Investigation of light propagation in human skin tissues is one of the most active topics in the field of biomedical optics, particularly in dermatology and cosmetology.1 Light incident on skin is partly reflected from its surface, while the rest penetrates into the skin. Skin tissue consists of several layers with inhomogeneous and complicated structures, and light is scattered and absorbed as it propagates through the tissue. Some of the light, which survives absorption and multiple scattering, emerges from the skin surface as internally reflected light. Therefore, the appearance of skin is affected by both directly reflected light and internally reflected light. The complex tissue structure without some simplifications, however, prevents analytical investigation of light scattering and absorption in the skin. Intensive studies have therefore been conducted for developing computational methods to analyze the optical properties of human skin. Among the many approaches to study the interaction of light with human skin,2 such as the Kubelka–Munk method,3,4 or the Monte Carlo (MC) method, the MC method is a powerful tool to analyze photon propagation in such scattering media.18.104.22.168.10.11.–12 The MC method has proven to be useful in obtaining the spectrum and spatial distribution of light reflected from the bare skin. In some applications, however, one has to deal with situations in which cosmetic powder or sunscreen is also applied to the skin.
In spite of its usefulness, only few investigations have utilized the MC method to examine the effect of such particulate scatterers and absorbers on and in the skin; notable exceptions include the research of Lademann, Popov and colleagues,1314.15.–16 who studied the ultraviolet (UV) protection properties of nanoparticles using MC simulations. Since the MC method has not been fully utilized yet in cosmetology, it is desirable to investigate the effect of foundation makeup on the appearance of the face using this computational simulation method. In order to design cosmetic foundations that give better skin appearance, the reflection and scattering properties of light incident on facial skin covered with cosmetic powders need to be analyzed. In particular, it is important to elucidate the effect of powder particles on light reflection from wrinkles, pores, freckles, spots, and blemishes, since obscuring skin imperfections is one of the important purposes of foundation makeup.
In this study, we investigate the reflection and scattering properties of light incident on skin covered with cosmetic powders. While nanoparticles in sunscreen for UV protection are so small that they go into the stratum corneum,1314.15.–16 cosmetic foundations mainly consist of submicrometer to micrometer particles and stay on or near the skin surface. In our investigations, a three-layered skin tissue with discoloration is modeled, and the propagation of light through the skin and the scattering of light by particles near the skin surface are simulated by means of the MC method. It is shown that the spectral reflectance and the color image of the skin depend strongly on the size of powder particles. The effect of size distribution of particles on the spectrum and color of light is also investigated and analyzed.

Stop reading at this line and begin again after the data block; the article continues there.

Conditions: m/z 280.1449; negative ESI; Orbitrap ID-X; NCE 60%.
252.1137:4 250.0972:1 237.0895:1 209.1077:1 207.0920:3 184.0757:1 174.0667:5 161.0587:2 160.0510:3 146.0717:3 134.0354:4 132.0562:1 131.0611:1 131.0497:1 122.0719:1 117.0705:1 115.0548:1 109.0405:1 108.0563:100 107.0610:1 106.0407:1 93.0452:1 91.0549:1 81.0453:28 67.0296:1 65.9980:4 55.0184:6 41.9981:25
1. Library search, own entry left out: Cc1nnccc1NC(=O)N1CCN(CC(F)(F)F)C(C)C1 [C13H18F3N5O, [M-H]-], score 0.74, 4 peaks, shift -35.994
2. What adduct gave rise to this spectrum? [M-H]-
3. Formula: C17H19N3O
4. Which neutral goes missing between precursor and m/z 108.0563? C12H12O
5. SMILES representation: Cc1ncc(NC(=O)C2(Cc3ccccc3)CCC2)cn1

Figure 1 shows a simulation model used in this study. As a skin tissue model, we employed a trilaminar structure consisting of the epidermis, dermis, and subcutis. The refractive index was assumed to be 1.4 for all the layers, and the absorption () and scattering () coefficients and the anisotropy factor appropriate for each layer were chosen for each wavelength of light in the visible portion of the spectrum, ranging from 400 to 780 nm (see Fig. 2 and Appendix A).17 Spherical particles of rutile-type titanium dioxide () with a specific weight of were assumed to be used as powder particles that cover the skin surface. The refractive index of the particles is plotted in Fig. 3(a), which was calculated according to the equations in Ref. 18. The optical properties of the particles we used in the simulation are shown in Fig. 3(b)–3(e) (see Appendix A). The concentration of the particles is set to be ; this value is small compared with the usual concentration of powders in makeup foundations, which is about 0.1 to . In our simulation, we are interested in the single scattering component of light, which best describes the scattering characteristics of each particle size. The effect of multiple scattering is significant for the optical depth to be larger than 1. We found the concentration value by calculating the maximum concentration of particles allowable under the condition that the optical depth of the particle layer is less than 1 for all particle diameters between 50 and 1000 nm (50 nm interval) and all wavelengths between 380 and 780 nm (20 nm interval). In real situations, however, some photons still may experience multiple scattering even for this low concentration of particles. For simplicity, we treat all scattering events as single scattering in the simulation. We also examined the situation where a thin clear layer of gel containing powder particles exists on the skin to simulate liquid foundations. A commonly used ingredient of liquid foundation is silicone, which has a refractive index of 1.397 to 1.403. Hence, the refractive index of gel was set to be 1.4. The gel layer was assumed to be a nonabsorbing medium, and the change in the lateral position of a photon packet was ignored, which arises when the photon packet propagates obliquely in the gel layer.